Meteroites carbon dating
Emily Chung covers science and technology for CBC News.She has previously worked as a digital journalist for CBC Ottawa and as an occasional producer at CBC's Quirks & Quarks. It could have started in ponds on the planet's surface, after meteorites splashed down and infused them with the building blocks of life, a new Canadian-led study suggests.The study authored by Ben Pearce, left, and Ralph Pudritz, suggests there were enough meteorites carrying the raw ingredients for RNA splashing into enough ponds in the early Earth to produce ample opportunities for RNA to form. The chemical building blocks of RNA molecules are called nucleobases, and they’ve been found in carbon-rich meteorites such as the Tagish Lake meteorite, which was found on a frozen lake in British Columbia in 2000.Using published data, Pearce and his colleagues estimated the number of ponds at the surface of the early Earth and the concentration of nucleobases in those ponds delivered by the meteorites splashing into them.They propose that those ponds may have dried up at some times of the year, concentrating the building blocks of RNA and allowing them to link together — something that's been shown to happen in the lab.To uncover the source of Earth's water, scientists look for bodies elsewhere in the solar system with similar water.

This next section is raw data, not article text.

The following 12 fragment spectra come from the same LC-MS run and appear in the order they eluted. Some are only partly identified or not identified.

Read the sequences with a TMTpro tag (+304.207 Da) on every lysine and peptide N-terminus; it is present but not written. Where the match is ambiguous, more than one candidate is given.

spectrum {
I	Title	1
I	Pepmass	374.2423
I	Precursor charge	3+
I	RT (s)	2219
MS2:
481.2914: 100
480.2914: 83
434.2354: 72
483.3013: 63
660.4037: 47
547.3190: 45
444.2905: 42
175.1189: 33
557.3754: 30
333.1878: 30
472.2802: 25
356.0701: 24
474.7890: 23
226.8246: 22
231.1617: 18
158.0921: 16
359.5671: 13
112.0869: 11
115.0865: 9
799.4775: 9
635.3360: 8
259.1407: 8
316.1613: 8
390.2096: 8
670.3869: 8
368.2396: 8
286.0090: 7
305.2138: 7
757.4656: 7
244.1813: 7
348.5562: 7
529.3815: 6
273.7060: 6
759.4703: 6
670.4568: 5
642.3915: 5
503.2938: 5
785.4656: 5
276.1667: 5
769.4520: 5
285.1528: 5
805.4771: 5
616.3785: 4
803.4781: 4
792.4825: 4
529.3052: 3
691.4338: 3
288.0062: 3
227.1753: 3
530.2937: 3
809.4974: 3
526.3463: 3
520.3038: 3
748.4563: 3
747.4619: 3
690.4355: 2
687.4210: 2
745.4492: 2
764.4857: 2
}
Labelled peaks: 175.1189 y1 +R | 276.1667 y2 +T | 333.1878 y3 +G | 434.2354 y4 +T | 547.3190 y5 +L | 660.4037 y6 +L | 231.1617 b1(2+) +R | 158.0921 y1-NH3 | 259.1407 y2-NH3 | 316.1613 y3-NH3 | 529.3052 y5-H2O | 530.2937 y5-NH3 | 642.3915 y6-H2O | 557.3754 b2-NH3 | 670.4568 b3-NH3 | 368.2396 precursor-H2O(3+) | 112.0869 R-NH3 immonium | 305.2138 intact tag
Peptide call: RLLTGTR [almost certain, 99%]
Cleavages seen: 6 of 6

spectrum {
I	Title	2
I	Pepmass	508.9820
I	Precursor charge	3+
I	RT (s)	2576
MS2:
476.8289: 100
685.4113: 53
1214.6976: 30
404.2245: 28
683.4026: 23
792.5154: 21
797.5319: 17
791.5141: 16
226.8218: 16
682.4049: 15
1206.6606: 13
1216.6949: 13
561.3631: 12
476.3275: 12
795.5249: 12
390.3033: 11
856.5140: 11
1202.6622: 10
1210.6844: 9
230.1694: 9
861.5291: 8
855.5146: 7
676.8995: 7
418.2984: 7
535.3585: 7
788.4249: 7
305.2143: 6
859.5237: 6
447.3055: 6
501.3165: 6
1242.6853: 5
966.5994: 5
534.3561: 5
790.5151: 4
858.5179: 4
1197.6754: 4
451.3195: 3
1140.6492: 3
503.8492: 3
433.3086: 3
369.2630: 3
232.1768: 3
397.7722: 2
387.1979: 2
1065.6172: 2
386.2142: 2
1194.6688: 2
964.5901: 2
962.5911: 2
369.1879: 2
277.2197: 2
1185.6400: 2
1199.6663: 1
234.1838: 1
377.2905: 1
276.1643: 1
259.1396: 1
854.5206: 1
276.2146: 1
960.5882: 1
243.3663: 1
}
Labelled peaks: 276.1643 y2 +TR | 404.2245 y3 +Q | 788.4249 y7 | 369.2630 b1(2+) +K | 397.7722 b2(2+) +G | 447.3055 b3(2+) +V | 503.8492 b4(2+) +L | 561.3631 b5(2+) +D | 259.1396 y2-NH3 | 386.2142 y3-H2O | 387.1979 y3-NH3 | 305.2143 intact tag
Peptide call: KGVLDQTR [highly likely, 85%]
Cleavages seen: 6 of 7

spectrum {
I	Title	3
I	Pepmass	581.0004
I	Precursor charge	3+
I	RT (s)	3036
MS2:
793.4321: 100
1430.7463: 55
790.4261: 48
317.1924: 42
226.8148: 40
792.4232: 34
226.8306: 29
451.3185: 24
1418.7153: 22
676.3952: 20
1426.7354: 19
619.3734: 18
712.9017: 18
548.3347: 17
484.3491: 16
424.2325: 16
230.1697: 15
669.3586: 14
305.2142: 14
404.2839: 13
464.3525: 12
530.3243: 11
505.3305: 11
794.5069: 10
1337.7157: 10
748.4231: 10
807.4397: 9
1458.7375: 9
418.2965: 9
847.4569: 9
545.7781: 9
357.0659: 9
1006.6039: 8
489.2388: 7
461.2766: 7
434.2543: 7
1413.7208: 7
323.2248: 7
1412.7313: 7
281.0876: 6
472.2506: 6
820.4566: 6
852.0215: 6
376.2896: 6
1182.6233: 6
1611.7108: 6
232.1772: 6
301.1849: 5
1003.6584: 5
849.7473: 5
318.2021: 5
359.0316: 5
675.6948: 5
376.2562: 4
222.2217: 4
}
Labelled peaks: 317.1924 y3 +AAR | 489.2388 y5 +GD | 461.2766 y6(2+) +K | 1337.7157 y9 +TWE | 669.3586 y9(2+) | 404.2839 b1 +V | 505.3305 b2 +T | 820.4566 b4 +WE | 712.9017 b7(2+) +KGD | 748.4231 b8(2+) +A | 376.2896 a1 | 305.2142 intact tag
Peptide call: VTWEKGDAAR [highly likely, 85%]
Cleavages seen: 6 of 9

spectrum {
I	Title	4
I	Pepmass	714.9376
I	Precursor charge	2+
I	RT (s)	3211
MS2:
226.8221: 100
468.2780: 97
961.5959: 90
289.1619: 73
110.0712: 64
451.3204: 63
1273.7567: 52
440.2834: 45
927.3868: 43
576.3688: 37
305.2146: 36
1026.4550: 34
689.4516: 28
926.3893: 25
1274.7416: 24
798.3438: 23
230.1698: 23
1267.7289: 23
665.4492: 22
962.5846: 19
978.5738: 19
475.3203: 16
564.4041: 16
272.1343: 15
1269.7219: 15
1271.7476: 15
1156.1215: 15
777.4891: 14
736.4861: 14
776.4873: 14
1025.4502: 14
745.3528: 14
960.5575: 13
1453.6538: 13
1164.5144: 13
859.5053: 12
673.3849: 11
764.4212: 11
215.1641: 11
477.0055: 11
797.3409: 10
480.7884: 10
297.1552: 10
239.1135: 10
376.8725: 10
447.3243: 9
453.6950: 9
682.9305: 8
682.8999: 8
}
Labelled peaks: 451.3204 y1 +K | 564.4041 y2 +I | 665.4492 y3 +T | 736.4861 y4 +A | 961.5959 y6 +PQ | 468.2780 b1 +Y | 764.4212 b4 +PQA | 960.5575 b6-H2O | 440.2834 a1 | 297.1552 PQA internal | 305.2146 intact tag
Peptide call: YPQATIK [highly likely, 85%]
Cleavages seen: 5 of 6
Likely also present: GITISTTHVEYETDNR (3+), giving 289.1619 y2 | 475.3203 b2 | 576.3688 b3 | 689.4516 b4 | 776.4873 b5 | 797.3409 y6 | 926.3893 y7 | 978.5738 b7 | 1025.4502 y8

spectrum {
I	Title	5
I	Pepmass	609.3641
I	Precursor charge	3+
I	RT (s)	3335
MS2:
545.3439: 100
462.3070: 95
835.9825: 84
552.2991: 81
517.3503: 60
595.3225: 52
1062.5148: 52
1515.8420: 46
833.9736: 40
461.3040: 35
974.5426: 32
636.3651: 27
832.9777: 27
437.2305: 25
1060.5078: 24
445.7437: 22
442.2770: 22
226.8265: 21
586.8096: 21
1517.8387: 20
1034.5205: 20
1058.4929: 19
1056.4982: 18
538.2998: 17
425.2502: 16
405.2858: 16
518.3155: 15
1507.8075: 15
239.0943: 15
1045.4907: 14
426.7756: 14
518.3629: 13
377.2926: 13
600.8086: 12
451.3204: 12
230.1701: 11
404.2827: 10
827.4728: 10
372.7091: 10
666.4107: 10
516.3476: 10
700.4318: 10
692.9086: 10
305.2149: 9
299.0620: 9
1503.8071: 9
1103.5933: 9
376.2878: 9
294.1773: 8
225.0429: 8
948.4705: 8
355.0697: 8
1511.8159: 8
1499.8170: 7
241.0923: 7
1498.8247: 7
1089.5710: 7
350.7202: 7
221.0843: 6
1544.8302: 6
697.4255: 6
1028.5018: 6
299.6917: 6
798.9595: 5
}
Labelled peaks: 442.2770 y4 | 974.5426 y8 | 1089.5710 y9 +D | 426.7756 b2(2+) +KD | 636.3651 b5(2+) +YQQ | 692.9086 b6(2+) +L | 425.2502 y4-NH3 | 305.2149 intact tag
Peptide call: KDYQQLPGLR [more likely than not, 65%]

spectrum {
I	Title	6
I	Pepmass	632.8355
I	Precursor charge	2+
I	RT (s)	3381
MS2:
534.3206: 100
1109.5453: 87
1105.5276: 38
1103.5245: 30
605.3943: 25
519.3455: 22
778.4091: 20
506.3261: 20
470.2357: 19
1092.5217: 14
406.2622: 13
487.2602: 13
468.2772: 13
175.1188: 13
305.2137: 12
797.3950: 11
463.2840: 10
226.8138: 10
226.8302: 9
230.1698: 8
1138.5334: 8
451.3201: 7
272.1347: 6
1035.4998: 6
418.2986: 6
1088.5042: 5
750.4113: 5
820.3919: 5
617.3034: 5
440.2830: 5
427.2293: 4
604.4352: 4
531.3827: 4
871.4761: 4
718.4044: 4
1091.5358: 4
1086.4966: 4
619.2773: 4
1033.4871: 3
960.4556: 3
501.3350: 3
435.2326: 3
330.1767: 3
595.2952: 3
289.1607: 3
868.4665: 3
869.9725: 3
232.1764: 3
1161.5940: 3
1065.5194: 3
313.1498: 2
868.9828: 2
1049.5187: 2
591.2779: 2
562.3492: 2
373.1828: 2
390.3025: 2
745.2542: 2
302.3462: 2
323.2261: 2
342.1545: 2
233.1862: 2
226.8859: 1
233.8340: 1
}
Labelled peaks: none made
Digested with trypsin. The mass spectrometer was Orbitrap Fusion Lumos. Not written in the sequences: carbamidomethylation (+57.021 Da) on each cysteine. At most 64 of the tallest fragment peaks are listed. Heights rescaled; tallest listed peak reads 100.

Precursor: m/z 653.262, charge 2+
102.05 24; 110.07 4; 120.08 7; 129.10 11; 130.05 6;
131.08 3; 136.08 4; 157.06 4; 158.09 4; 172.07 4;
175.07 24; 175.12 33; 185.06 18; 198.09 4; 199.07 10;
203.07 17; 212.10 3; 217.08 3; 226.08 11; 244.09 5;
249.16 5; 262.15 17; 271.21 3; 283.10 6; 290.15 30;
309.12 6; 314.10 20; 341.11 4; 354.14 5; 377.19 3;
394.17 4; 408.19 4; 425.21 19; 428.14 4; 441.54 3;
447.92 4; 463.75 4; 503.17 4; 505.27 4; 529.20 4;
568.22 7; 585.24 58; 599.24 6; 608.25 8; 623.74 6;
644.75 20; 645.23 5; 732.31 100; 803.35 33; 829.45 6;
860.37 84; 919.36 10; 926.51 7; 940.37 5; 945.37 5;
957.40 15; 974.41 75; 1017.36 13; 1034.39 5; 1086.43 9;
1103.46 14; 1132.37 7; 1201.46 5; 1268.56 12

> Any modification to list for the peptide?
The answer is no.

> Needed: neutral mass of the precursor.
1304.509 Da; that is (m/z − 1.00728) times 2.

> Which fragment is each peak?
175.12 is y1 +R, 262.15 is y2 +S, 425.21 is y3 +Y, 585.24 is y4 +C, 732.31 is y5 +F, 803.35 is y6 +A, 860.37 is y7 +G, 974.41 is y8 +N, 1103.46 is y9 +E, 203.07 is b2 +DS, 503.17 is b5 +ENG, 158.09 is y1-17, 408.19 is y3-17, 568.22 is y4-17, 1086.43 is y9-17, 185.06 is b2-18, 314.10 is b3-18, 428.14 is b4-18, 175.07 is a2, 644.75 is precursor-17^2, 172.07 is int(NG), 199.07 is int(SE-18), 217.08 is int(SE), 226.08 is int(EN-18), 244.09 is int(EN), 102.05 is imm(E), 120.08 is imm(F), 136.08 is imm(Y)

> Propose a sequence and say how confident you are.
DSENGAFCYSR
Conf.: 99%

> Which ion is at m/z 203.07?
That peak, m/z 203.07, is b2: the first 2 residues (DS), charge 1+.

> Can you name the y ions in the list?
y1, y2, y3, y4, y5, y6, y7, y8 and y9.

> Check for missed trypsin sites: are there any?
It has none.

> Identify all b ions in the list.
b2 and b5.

However, Rosetta has discovered that this comet possesses an even higher deuterium-to-hydrogen ratio than seen in Oort Cloud comets — three times the amount of heavy water compared to normal water as Earth has.
Rain would re-form the pond and mix up the building blocks, allowing them to link into longer chains the next time the pond dried up.
However, the RNA would have to have formed fairly quickly from its building blocks — within a few years.
In the future, when Comet 67P/C-G flies closer to the sun, the scientists hope to fly Rosetta through a jet of gas that the comet will give off as it gets warmer and more active.
This will help reveal if the deuterium-to-hydrogen ratio seen from the water near the comet's surface is the same as that from near its core."Hopefully, we'll get to fly directly through a jet [in the] summertime [of] next year," said Matt Taylor, ESA Rosetta project scientist.